Rehearsals are in full swing for the upcoming Maine Playwrights Festival. It's been a while since I've had the time for the huge commitment that Theater asks of you, but this is a one act play so it's been great to be able to fit that into my schedule. I'm struggling to get some song writing done, a lot of snippets of unfinished thoughts floating around on scraps of paper.
School is going well, but doing extra work to conquer my nemesis, reading fingerspelling.
I have managed to finish two books, but will only review one on this entry and save the other for a later blog. The book I'm reviewing is called "The personal History of Rachel Dupree" by Ann Weisgarber. After the disappointment for me of "The Help" I almost swore off reading any book about Black people, written by White people, which tend to be self indulgent Great White Hope stories in disguise.
I decided I wouldn't paint with such a broad brush. While perusing a local book store (which I tend to do a lot, even though I tell myself to refrain from bringing home more books!) "The personal History..." caught my eye, I read the back cover and was intrigued,then had that moment of "Oh, crap, who wrote it?" I quickly turned to the "About the Author" page and saw the picture of the very white Ann Weisgarber. I admit I had a moment of wanting to drop the book and move on, but I thought about my broad brush promise and decided to turn a blind eye and give this book a try.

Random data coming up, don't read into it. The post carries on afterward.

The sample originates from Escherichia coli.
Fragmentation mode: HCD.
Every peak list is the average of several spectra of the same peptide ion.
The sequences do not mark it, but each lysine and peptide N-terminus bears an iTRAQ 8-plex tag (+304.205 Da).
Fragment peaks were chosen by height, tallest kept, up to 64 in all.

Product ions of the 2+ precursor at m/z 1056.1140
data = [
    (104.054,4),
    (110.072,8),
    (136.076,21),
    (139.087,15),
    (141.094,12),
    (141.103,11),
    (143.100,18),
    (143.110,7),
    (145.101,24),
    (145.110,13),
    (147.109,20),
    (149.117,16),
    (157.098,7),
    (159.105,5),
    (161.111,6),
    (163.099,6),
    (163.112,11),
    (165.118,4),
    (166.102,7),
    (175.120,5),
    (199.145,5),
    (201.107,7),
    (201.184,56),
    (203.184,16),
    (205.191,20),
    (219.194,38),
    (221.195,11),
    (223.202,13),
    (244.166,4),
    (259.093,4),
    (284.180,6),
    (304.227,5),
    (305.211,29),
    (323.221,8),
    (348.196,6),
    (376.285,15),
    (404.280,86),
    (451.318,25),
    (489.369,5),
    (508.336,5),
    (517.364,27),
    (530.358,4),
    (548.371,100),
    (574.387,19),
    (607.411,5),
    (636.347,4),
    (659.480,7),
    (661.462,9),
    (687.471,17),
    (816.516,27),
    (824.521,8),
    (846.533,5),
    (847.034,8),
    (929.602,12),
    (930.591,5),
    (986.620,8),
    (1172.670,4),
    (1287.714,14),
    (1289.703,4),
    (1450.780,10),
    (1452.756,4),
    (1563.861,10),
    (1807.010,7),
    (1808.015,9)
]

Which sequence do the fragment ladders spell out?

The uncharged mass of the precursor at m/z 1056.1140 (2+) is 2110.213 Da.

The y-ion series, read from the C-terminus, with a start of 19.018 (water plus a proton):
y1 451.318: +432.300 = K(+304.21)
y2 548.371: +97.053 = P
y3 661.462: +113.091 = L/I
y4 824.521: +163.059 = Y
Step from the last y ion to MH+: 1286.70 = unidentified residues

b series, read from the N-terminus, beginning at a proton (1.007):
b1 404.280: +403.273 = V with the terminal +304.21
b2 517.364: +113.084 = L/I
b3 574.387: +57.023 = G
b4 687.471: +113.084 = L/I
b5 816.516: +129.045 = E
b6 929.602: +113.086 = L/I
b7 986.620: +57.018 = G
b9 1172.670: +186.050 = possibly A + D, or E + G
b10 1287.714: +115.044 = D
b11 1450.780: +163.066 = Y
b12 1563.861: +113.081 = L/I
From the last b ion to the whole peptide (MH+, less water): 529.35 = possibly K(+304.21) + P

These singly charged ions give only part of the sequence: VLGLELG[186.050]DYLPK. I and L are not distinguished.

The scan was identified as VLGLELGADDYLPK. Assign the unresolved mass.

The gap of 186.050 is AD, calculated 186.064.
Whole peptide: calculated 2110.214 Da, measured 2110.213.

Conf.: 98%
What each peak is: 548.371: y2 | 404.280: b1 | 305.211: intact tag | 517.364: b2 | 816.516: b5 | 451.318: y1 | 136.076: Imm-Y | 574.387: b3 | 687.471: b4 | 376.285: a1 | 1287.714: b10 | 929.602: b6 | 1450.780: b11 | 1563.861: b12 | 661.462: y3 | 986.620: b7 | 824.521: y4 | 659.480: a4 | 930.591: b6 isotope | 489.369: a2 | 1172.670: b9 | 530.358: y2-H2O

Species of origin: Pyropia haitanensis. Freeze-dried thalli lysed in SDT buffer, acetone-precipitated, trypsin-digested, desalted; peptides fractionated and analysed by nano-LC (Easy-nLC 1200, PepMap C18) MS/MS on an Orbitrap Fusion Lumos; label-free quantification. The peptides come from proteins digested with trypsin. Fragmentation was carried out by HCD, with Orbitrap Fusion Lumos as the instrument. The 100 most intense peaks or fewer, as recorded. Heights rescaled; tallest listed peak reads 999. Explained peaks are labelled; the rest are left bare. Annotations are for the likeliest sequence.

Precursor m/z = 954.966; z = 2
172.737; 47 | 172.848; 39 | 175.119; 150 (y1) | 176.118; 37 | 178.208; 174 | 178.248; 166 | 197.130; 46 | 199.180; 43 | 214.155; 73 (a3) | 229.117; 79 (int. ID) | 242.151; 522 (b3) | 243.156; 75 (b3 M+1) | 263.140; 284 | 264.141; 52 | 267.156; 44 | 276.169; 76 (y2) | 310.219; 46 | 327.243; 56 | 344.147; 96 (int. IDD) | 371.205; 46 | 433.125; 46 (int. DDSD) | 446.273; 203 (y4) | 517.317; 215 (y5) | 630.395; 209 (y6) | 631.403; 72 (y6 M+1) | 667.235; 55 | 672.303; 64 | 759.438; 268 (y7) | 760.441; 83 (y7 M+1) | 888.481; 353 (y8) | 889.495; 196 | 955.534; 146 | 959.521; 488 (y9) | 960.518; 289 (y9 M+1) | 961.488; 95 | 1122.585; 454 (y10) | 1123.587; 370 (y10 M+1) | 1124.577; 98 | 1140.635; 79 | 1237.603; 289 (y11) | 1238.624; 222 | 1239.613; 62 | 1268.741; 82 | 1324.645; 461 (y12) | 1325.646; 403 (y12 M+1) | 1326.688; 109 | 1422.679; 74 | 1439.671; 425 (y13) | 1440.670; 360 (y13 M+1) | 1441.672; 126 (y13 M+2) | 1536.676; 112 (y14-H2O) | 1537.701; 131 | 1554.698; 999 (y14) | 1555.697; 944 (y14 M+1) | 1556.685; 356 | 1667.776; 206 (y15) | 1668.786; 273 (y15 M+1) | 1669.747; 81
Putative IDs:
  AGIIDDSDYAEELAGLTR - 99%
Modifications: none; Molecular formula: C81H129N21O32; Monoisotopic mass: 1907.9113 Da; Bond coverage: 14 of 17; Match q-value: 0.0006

"The Personal History..." is the story of Rachel Dupree who works as a cook in a boarding house in Chicago in the late 1800's. She meets and later marries Isaac, a former Buffalo soldier who is intent on making a life for himself as a Homesteader in the Badlands of South Dakota. This is a little known chapter in American history. It was a well written story about a woman taking on the challenge of carving a life out of the unforgiving landscape of the Badlands. It was full of vivid and rich texts. The Author also delved into the complicated, many faceted relationship between Native-Americans and African-Americans. They were slaves, friends, enemies, allies, and family. A relationship that remains uneasy and hard to define even today.